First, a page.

A bombardier in World War II tries desperately to escape the insanity of the war. However, sometimes insanity is the only sane way cope with a crazy situation. Catch-22 is a parody of a "military mentality" and of a bureaucratic society in general. Written by
Jeffrey Struyk <Catch22@ix.netcom.com>
This is great film-making. I have never experienced greater skill with sound editing. The acting is terrific, the writing crisp and intelligent. The conception deeply nested. Why has the viewing public discarded this film? Interesting question.
Usually the answer is that the film is a poor evocation of the book. It is, of course; films are fundamentally different beasts than books, so the closest one comes is to have congruence of story. But the story is the least important element of either fine books or movies. No intelligent viewer looks for sameness in an adaptation.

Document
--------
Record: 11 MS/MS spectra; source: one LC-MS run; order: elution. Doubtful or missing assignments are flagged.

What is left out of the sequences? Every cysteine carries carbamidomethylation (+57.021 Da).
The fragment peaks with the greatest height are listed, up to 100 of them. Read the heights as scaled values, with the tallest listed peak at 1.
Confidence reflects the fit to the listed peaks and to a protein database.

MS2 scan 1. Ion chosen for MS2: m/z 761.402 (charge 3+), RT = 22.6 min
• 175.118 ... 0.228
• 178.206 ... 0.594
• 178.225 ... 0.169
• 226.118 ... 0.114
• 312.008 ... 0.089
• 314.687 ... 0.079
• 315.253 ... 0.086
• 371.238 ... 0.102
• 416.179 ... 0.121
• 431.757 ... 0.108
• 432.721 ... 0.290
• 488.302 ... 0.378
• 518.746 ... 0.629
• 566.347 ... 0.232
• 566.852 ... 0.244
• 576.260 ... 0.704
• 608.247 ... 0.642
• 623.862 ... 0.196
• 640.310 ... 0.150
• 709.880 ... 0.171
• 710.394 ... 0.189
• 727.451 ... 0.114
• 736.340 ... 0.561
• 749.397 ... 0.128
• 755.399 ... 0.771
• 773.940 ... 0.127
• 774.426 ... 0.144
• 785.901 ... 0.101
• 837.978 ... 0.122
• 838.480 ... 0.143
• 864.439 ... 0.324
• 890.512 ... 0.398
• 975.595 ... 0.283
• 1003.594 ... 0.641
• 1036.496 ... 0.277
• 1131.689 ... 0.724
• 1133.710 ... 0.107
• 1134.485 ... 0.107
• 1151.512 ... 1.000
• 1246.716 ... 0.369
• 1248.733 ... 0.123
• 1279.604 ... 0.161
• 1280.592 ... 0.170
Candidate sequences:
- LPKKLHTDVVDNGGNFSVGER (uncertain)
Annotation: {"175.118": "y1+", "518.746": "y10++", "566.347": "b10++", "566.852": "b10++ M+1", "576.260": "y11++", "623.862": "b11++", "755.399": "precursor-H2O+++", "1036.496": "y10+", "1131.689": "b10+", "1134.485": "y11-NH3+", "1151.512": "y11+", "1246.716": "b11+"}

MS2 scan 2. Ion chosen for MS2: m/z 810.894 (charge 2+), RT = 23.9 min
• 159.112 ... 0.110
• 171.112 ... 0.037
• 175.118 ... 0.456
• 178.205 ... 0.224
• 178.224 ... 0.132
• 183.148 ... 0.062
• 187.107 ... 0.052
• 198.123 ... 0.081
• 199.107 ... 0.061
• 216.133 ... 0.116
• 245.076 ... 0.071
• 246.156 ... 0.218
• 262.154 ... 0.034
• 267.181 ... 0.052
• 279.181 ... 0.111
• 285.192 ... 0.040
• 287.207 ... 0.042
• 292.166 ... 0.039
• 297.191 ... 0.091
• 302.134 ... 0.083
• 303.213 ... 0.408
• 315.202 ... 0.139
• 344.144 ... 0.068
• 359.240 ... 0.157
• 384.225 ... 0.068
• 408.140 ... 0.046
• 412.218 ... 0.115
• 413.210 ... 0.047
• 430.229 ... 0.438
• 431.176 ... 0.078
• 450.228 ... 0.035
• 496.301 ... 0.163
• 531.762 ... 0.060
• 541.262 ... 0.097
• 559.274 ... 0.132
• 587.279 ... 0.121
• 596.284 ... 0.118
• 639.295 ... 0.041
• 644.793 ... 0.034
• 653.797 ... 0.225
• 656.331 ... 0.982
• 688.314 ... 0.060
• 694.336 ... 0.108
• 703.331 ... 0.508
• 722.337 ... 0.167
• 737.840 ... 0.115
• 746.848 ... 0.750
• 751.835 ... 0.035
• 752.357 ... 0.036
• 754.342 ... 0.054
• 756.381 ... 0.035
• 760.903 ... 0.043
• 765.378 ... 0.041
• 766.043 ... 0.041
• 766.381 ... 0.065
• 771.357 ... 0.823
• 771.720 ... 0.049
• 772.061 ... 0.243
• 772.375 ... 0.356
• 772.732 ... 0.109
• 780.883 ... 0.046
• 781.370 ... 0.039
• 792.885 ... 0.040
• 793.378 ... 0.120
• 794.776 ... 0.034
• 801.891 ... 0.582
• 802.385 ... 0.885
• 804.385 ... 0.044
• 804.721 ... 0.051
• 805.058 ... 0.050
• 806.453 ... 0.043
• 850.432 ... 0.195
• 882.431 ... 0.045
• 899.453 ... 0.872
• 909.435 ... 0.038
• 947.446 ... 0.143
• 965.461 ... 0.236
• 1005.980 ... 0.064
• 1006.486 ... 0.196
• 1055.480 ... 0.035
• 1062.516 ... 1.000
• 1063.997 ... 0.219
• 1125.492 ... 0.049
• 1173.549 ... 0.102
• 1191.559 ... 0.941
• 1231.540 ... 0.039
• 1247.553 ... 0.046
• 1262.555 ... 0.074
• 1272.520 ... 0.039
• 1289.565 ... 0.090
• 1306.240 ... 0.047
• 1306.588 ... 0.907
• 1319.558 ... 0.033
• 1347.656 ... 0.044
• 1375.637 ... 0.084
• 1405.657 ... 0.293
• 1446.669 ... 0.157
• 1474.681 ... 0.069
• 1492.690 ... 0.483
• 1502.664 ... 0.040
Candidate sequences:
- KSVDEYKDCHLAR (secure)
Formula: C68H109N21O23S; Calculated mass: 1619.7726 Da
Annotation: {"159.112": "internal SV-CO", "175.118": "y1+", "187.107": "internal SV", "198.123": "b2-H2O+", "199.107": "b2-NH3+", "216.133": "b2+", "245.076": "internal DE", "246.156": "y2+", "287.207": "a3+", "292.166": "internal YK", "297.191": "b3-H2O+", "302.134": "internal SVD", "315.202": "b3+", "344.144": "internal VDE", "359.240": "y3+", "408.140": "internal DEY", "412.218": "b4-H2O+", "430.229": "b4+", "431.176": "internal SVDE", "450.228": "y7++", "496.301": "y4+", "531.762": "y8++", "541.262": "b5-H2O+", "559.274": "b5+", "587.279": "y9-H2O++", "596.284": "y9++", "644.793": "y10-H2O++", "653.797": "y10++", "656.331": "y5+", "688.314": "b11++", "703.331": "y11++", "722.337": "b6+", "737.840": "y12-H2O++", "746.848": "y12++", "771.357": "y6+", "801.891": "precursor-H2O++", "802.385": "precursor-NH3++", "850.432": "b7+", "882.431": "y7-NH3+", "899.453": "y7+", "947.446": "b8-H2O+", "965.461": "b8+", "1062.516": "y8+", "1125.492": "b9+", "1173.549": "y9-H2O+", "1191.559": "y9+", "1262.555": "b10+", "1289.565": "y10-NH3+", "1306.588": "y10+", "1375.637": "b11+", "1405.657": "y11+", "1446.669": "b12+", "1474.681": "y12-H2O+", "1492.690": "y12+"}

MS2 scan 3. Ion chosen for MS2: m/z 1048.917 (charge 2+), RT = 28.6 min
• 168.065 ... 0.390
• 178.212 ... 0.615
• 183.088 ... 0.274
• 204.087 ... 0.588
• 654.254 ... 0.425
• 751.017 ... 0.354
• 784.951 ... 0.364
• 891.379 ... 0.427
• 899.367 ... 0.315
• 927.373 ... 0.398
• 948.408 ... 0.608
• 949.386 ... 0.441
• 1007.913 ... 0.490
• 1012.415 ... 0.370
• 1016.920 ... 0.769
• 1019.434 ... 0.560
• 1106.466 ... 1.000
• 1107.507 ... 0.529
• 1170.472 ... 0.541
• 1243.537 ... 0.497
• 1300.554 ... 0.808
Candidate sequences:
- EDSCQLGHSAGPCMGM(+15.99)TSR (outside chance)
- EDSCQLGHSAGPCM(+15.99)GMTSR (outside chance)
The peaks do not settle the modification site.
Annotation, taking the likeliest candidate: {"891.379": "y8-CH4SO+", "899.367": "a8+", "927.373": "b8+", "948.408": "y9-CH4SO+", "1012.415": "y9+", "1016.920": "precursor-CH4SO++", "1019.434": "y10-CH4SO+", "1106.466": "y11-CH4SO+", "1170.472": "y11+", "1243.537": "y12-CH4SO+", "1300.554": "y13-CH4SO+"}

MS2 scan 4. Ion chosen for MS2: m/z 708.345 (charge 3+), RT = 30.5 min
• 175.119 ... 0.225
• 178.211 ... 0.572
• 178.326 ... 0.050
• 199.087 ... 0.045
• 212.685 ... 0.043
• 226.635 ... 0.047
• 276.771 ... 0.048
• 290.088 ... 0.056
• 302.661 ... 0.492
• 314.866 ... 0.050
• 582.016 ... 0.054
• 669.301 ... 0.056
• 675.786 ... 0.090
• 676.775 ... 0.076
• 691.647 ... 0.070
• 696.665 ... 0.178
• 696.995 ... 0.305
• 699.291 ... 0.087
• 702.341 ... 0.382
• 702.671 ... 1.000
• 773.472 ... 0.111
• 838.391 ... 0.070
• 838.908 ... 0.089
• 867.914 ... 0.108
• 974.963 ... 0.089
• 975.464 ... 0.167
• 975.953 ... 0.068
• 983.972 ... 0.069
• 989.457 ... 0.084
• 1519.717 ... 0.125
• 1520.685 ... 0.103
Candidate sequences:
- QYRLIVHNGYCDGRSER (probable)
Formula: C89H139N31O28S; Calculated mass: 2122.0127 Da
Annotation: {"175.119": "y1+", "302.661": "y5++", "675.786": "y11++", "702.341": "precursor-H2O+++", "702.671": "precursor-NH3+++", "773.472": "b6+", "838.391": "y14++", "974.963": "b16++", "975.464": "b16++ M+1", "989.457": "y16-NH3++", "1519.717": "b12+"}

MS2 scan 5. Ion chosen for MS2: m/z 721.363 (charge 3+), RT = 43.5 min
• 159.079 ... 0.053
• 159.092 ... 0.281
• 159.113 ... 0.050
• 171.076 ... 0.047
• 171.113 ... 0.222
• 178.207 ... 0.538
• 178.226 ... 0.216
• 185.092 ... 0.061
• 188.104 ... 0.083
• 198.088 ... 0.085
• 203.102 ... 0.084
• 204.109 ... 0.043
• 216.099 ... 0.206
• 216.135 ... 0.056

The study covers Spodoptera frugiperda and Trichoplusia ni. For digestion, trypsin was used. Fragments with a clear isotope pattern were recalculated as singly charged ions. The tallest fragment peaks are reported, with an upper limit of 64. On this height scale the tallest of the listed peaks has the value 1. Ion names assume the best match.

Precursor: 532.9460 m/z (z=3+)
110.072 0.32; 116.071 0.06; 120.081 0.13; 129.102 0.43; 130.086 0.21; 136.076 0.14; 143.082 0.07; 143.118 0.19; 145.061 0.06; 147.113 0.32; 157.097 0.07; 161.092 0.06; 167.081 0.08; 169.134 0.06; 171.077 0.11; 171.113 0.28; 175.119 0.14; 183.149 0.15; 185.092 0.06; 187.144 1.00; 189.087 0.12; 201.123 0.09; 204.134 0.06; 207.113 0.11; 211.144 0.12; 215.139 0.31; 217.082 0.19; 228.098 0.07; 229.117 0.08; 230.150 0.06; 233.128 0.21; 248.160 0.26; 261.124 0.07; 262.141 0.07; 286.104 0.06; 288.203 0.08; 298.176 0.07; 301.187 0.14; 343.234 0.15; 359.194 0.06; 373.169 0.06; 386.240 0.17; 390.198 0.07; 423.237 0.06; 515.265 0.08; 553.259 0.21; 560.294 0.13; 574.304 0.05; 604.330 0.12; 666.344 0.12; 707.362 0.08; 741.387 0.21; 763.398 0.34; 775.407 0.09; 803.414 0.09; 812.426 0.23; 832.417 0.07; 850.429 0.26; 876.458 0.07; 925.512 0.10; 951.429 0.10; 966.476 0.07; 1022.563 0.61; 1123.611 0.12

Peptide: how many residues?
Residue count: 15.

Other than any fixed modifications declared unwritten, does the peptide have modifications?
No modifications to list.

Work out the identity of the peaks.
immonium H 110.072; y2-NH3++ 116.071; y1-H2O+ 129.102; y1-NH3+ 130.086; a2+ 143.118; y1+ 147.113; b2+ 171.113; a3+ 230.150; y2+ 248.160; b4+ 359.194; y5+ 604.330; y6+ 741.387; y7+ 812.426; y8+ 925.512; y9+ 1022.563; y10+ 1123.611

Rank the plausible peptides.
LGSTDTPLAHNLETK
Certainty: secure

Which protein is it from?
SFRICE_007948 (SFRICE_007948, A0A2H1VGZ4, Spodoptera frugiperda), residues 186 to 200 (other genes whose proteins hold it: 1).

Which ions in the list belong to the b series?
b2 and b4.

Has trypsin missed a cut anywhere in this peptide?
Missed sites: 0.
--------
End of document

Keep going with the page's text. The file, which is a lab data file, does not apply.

I think the reason is simple. We are happy to accept war as heroic. Deep down, that's what we believe; whether as an inescapable fact of evolution or of chauvanistic indoctrination. Against this backdrop, we apply the stuff of our apparent convictions: that war is funny (MASH, the escape movies) or grossly brutal and confusing (Platoon, the first part of Pvt Ryan-- which then reverts to the noble). We just cannot accept the view that war comes from stupidity and selfishness, because it convinces that we, all of us every one is at root stupid and selfish.
This movie is so good, it convinces of that fact, and that's why no one wants to watch it. So no one is convinced. That's the catch.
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